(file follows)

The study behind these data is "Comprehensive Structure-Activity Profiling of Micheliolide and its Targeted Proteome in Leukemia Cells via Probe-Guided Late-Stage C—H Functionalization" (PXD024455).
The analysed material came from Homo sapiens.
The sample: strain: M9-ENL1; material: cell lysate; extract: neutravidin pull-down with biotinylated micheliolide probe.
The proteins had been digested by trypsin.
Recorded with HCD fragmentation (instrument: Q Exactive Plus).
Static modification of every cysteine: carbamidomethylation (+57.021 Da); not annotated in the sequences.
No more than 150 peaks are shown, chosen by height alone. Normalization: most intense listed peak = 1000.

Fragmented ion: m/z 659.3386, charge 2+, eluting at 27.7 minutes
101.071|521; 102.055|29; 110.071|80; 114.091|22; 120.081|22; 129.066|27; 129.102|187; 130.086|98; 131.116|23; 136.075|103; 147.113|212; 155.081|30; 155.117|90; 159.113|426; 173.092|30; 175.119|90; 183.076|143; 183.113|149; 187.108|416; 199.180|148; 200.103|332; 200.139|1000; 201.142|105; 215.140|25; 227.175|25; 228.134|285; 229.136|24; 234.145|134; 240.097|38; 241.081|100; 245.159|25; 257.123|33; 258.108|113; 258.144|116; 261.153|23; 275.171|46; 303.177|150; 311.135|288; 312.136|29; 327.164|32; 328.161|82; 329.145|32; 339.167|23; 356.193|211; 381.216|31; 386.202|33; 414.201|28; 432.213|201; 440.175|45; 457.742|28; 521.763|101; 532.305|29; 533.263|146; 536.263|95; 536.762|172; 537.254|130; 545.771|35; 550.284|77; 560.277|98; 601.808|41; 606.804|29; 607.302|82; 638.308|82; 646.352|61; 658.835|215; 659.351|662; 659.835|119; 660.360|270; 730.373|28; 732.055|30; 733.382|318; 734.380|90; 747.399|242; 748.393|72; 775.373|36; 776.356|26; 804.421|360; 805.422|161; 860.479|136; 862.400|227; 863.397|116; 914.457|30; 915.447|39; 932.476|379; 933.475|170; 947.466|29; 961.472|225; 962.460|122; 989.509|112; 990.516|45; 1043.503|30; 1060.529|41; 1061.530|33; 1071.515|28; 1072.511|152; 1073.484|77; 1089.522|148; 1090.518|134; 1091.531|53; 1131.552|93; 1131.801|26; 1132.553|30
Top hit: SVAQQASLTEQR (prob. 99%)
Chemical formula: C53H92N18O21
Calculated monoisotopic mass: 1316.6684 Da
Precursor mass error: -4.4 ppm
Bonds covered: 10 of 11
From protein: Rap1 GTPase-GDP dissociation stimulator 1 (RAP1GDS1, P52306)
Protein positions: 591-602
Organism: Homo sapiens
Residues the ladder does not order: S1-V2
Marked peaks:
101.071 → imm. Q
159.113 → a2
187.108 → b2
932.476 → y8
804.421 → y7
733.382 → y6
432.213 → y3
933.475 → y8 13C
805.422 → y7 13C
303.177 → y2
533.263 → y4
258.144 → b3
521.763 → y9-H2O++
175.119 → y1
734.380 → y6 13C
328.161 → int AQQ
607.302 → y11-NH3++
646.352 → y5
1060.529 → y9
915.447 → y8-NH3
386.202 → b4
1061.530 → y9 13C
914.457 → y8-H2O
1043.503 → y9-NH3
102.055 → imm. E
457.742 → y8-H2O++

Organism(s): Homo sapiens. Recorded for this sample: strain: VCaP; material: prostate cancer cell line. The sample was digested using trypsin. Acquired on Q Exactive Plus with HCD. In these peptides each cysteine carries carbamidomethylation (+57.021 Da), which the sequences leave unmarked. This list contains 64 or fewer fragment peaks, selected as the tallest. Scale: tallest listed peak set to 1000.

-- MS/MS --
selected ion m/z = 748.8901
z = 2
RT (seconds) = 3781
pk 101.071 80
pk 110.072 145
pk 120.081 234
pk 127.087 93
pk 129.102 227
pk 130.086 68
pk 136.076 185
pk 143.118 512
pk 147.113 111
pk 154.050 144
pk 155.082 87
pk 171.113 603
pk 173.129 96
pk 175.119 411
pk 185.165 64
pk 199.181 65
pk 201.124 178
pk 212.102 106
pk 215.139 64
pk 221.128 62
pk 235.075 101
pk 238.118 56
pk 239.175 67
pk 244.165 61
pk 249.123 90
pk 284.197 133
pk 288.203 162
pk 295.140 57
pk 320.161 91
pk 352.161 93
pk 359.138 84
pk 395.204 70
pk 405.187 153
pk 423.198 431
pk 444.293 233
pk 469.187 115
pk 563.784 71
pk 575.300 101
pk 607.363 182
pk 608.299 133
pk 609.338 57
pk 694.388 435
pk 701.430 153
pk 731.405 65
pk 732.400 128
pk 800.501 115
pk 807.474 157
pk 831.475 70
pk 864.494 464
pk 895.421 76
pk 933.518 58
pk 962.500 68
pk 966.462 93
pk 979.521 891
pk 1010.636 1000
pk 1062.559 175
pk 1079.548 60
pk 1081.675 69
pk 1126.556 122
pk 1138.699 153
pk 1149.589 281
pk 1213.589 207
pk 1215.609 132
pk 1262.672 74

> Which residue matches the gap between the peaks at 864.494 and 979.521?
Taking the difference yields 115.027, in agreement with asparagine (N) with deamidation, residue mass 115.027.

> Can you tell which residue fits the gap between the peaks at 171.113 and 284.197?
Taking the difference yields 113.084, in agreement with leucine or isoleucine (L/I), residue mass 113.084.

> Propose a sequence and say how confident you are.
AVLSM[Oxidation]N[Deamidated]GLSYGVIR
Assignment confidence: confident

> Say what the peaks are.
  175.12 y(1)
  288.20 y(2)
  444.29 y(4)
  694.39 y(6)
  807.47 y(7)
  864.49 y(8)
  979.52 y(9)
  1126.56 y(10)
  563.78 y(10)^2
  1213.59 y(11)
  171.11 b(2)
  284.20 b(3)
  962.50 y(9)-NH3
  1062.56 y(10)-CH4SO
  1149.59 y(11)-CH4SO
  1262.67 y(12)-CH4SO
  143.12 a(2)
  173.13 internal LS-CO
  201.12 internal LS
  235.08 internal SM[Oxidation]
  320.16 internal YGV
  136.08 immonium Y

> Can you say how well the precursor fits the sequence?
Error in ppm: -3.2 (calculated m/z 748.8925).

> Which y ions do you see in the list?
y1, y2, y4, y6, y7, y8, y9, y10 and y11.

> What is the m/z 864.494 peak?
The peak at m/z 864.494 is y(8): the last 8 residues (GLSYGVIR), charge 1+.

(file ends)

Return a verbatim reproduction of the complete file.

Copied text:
The study behind these data is "Comprehensive Structure-Activity Profiling of Micheliolide and its Targeted Proteome in Leukemia Cells via Probe-Guided Late-Stage C—H Functionalization" (PXD024455).
The analysed material came from Homo sapiens.
The sample: strain: M9-ENL1; material: cell lysate; extract: neutravidin pull-down with biotinylated micheliolide probe.
The proteins had been digested by trypsin.
Recorded with HCD fragmentation (instrument: Q Exactive Plus).
Static modification of every cysteine: carbamidomethylation (+57.021 Da); not annotated in the sequences.
No more than 150 peaks are shown, chosen by height alone. Normalization: most intense listed peak = 1000.

Fragmented ion: m/z 659.3386, charge 2+, eluting at 27.7 minutes
101.071|521; 102.055|29; 110.071|80; 114.091|22; 120.081|22; 129.066|27; 129.102|187; 130.086|98; 131.116|23; 136.075|103; 147.113|212; 155.081|30; 155.117|90; 159.113|426; 173.092|30; 175.119|90; 183.076|143; 183.113|149; 187.108|416; 199.180|148; 200.103|332; 200.139|1000; 201.142|105; 215.140|25; 227.175|25; 228.134|285; 229.136|24; 234.145|134; 240.097|38; 241.081|100; 245.159|25; 257.123|33; 258.108|113; 258.144|116; 261.153|23; 275.171|46; 303.177|150; 311.135|288; 312.136|29; 327.164|32; 328.161|82; 329.145|32; 339.167|23; 356.193|211; 381.216|31; 386.202|33; 414.201|28; 432.213|201; 440.175|45; 457.742|28; 521.763|101; 532.305|29; 533.263|146; 536.263|95; 536.762|172; 537.254|130; 545.771|35; 550.284|77; 560.277|98; 601.808|41; 606.804|29; 607.302|82; 638.308|82; 646.352|61; 658.835|215; 659.351|662; 659.835|119; 660.360|270; 730.373|28; 732.055|30; 733.382|318; 734.380|90; 747.399|242; 748.393|72; 775.373|36; 776.356|26; 804.421|360; 805.422|161; 860.479|136; 862.400|227; 863.397|116; 914.457|30; 915.447|39; 932.476|379; 933.475|170; 947.466|29; 961.472|225; 962.460|122; 989.509|112; 990.516|45; 1043.503|30; 1060.529|41; 1061.530|33; 1071.515|28; 1072.511|152; 1073.484|77; 1089.522|148; 1090.518|134; 1091.531|53; 1131.552|93; 1131.801|26; 1132.553|30
Top hit: SVAQQASLTEQR (prob. 99%)
Chemical formula: C53H92N18O21
Calculated monoisotopic mass: 1316.6684 Da
Precursor mass error: -4.4 ppm
Bonds covered: 10 of 11
From protein: Rap1 GTPase-GDP dissociation stimulator 1 (RAP1GDS1, P52306)
Protein positions: 591-602
Organism: Homo sapiens
Residues the ladder does not order: S1-V2
Marked peaks:
101.071 → imm. Q
159.113 → a2
187.108 → b2
932.476 → y8
804.421 → y7
733.382 → y6
432.213 → y3
933.475 → y8 13C
805.422 → y7 13C
303.177 → y2
533.263 → y4
258.144 → b3
521.763 → y9-H2O++
175.119 → y1
734.380 → y6 13C
328.161 → int AQQ
607.302 → y11-NH3++
646.352 → y5
1060.529 → y9
915.447 → y8-NH3
386.202 → b4
1061.530 → y9 13C
914.457 → y8-H2O
1043.503 → y9-NH3
102.055 → imm. E
457.742 → y8-H2O++

Organism(s): Homo sapiens. Recorded for this sample: strain: VCaP; material: prostate cancer cell line. The sample was digested using trypsin. Acquired on Q Exactive Plus with HCD. In these peptides each cysteine carries carbamidomethylation (+57.021 Da), which the sequences leave unmarked. This list contains 64 or fewer fragment peaks, selected as the tallest. Scale: tallest listed peak set to 1000.

-- MS/MS --
selected ion m/z = 748.8901
z = 2
RT (seconds) = 3781
pk 101.071 80
pk 110.072 145
pk 120.081 234
pk 127.087 93
pk 129.102 227
pk 130.086 68
pk 136.076 185
pk 143.118 512
pk 147.113 111
pk 154.050 144
pk 155.082 87
pk 171.113 603
pk 173.129 96
pk 175.119 411
pk 185.165 64
pk 199.181 65
pk 201.124 178
pk 212.102 106
pk 215.139 64
pk 221.128 62
pk 235.075 101
pk 238.118 56
pk 239.175 67
pk 244.165 61
pk 249.123 90
pk 284.197 133
pk 288.203 162
pk 295.140 57
pk 320.161 91
pk 352.161 93
pk 359.138 84
pk 395.204 70
pk 405.187 153
pk 423.198 431
pk 444.293 233
pk 469.187 115
pk 563.784 71
pk 575.300 101
pk 607.363 182
pk 608.299 133
pk 609.338 57
pk 694.388 435
pk 701.430 153
pk 731.405 65
pk 732.400 128
pk 800.501 115
pk 807.474 157
pk 831.475 70
pk 864.494 464
pk 895.421 76
pk 933.518 58
pk 962.500 68
pk 966.462 93
pk 979.521 891
pk 1010.636 1000
pk 1062.559 175
pk 1079.548 60
pk 1081.675 69
pk 1126.556 122
pk 1138.699 153
pk 1149.589 281
pk 1213.589 207
pk 1215.609 132
pk 1262.672 74

> Which residue matches the gap between the peaks at 864.494 and 979.521?
Taking the difference yields 115.027, in agreement with asparagine (N) with deamidation, residue mass 115.027.

> Can you tell which residue fits the gap between the peaks at 171.113 and 284.197?
Taking the difference yields 113.084, in agreement with leucine or isoleucine (L/I), residue mass 113.084.

> Propose a sequence and say how confident you are.
AVLSM[Oxidation]N[Deamidated]GLSYGVIR
Assignment confidence: confident

> Say what the peaks are.
  175.12 y(1)
  288.20 y(2)
  444.29 y(4)
  694.39 y(6)
  807.47 y(7)
  864.49 y(8)
  979.52 y(9)
  1126.56 y(10)
  563.78 y(10)^2
  1213.59 y(11)
  171.11 b(2)
  284.20 b(3)
  962.50 y(9)-NH3
  1062.56 y(10)-CH4SO
  1149.59 y(11)-CH4SO
  1262.67 y(12)-CH4SO
  143.12 a(2)
  173.13 internal LS-CO
  201.12 internal LS
  235.08 internal SM[Oxidation]
  320.16 internal YGV
  136.08 immonium Y

> Can you say how well the precursor fits the sequence?
Error in ppm: -3.2 (calculated m/z 748.8925).

> Which y ions do you see in the list?
y1, y2, y4, y6, y7, y8, y9, y10 and y11.

> What is the m/z 864.494 peak?
The peak at m/z 864.494 is y(8): the last 8 residues (GLSYGVIR), charge 1+.